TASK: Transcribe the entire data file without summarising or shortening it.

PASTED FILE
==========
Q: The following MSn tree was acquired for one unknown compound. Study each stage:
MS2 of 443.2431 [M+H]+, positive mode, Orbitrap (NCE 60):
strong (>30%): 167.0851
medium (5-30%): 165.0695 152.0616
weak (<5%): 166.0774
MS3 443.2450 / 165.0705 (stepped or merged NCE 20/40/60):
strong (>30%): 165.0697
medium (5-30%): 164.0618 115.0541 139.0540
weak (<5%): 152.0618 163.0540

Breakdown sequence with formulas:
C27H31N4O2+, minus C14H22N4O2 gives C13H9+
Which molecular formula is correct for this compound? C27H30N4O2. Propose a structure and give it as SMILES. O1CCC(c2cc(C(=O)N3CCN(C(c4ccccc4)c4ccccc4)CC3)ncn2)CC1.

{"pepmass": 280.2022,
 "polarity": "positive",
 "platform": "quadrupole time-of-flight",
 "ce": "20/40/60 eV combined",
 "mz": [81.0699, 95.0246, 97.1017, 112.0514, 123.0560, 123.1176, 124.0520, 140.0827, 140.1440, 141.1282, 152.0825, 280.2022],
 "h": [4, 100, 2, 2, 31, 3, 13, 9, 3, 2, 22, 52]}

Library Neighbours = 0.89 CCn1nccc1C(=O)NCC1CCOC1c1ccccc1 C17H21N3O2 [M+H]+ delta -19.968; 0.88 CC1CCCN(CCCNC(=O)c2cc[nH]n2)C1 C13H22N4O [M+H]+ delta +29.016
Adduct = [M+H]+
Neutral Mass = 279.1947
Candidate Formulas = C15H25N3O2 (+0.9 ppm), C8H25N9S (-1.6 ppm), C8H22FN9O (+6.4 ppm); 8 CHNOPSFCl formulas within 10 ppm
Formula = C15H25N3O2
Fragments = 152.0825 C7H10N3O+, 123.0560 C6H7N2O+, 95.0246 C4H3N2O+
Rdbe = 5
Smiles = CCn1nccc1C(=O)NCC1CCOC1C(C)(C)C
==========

Q: The following MSn tree was acquired for one unknown compound. Study each stage:
MS2 of 443.2431 [M+H]+, positive mode, Orbitrap (NCE 60):
strong (>30%): 167.0851
medium (5-30%): 165.0695 152.0616
weak (<5%): 166.0774
MS3 443.2450 / 165.0705 (stepped or merged NCE 20/40/60):
strong (>30%): 165.0697
medium (5-30%): 164.0618 115.0541 139.0540
weak (<5%): 152.0618 163.0540

Breakdown sequence with formulas:
C27H31N4O2+, minus C14H22N4O2 gives C13H9+
Which molecular formula is correct for this compound? C27H30N4O2. Propose a structure and give it as SMILES. O1CCC(c2cc(C(=O)N3CCN(C(c4ccccc4)c4ccccc4)CC3)ncn2)CC1.

{"pepmass": 280.2022,
 "polarity": "positive",
 "platform": "quadrupole time-of-flight",
 "ce": "20/40/60 eV combined",
 "mz": [81.0699, 95.0246, 97.1017, 112.0514, 123.0560, 123.1176, 124.0520, 140.0827, 140.1440, 141.1282, 152.0825, 280.2022],
 "h": [4, 100, 2, 2, 31, 3, 13, 9, 3, 2, 22, 52]}

Library Neighbours = 0.89 CCn1nccc1C(=O)NCC1CCOC1c1ccccc1 C17H21N3O2 [M+H]+ delta -19.968; 0.88 CC1CCCN(CCCNC(=O)c2cc[nH]n2)C1 C13H22N4O [M+H]+ delta +29.016
Adduct = [M+H]+
Neutral Mass = 279.1947
Candidate Formulas = C15H25N3O2 (+0.9 ppm), C8H25N9S (-1.6 ppm), C8H22FN9O (+6.4 ppm); 8 CHNOPSFCl formulas within 10 ppm
Formula = C15H25N3O2
Fragments = 152.0825 C7H10N3O+, 123.0560 C6H7N2O+, 95.0246 C4H3N2O+
Rdbe = 5
Smiles = CCn1nccc1C(=O)NCC1CCOC1C(C)(C)C